|An illustration of the site, with Columbia Pike on the left.|
A vacant 10-story office building on the site would be demolished and replaced with a seven-story, 433-unit building. About 70 percent of the units would have one bedroom and 30 percent would have two. Twelve percent of the units would have affordable rents under the Fairfax County definition of “workforce dwelling units.” The rest would have market rate rents.
|The existing office building on the site would be torn down.|
An existing parking deck facing Carlin Springs Road would be retained, and there would also be underground parking with a total of 560 parking spaces – 1.3 spaces per unit – plus 20 to 30 spaces for guests. Bryan Foulger told the BC7RC that would be sufficient because the project is close to bus stops and residents could easily walk to stores and restaurants.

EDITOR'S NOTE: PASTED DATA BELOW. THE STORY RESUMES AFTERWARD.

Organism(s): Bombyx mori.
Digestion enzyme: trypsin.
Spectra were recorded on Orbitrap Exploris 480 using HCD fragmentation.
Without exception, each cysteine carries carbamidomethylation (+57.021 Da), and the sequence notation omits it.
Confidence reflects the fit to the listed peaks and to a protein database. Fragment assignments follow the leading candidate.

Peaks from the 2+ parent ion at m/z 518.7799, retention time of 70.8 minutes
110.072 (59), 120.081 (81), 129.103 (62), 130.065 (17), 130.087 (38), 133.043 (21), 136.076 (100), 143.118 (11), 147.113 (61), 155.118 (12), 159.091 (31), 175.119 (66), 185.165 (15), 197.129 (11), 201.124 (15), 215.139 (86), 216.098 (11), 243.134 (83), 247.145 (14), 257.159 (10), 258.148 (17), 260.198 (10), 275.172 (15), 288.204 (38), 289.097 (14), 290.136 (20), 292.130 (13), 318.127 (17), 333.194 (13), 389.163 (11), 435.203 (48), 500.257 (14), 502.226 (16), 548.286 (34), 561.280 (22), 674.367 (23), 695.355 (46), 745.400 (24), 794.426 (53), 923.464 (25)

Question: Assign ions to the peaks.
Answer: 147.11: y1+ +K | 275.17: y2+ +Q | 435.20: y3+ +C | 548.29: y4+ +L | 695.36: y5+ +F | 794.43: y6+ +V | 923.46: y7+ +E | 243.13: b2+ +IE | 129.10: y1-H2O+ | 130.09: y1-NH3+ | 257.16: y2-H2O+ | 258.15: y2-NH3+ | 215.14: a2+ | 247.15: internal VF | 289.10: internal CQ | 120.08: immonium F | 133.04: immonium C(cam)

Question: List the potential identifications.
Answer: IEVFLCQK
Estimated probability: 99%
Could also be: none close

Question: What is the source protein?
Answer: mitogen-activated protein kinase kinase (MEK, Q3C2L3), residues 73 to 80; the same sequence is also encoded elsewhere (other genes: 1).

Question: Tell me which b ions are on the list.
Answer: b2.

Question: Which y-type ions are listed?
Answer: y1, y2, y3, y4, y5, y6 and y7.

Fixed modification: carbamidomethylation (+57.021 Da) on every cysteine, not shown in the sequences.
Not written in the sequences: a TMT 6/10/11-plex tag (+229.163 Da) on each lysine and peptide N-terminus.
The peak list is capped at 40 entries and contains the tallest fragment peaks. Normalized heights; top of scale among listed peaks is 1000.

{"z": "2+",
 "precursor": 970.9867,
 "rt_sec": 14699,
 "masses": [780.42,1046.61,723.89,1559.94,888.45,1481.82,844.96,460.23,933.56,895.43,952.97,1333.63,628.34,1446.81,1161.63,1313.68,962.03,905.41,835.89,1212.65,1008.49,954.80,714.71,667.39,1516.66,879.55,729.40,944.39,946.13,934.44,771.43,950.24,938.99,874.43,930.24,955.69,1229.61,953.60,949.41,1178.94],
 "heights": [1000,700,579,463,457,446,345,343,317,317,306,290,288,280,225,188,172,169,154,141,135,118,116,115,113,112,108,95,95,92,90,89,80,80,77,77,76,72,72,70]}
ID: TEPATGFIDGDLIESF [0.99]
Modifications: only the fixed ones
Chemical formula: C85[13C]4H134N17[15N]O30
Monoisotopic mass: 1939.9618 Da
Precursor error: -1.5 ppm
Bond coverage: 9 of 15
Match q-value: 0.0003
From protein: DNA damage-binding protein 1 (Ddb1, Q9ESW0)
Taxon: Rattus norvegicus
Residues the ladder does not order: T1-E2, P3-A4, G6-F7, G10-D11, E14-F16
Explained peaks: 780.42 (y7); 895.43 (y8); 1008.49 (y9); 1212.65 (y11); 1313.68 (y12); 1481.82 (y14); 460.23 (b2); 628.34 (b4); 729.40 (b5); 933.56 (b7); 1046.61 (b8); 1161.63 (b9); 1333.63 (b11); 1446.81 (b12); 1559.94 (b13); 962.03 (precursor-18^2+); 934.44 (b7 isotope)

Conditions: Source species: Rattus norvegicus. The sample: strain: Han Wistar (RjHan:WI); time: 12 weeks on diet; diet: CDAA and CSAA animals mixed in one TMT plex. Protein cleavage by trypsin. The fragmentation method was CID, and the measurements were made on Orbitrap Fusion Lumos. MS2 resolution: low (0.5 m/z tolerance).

|An aerial view of the site.|
The developer expects the building will have 29 elementary school-age children, seven middle school students, and 13 high school students, Foulger-Pratt would propose proffers of about $10,000 per student to expand the capacity at affected schools.
The termination of the Columbia Pike Streetcar won’t have a major impact on the Bailey’s Gateway project. Scott Adams, a land use attorney with McGuire Woods LLP, called it a “temporary setback,” noting that the streetcar “wasn’t a sure thing when we started.” The developer would likely offer a shuttle service to Metro.
Representatives of Foulger-Pratt plan to meet with residents of the nearby Carlyn Square community in January 2015 and hope to set up a meeting with residents of the Ardley Court townhouses.
|The structure viewed from different angles.|
The permitting process could be completed by the end of 2016 and construction would take another two years, Foulger said.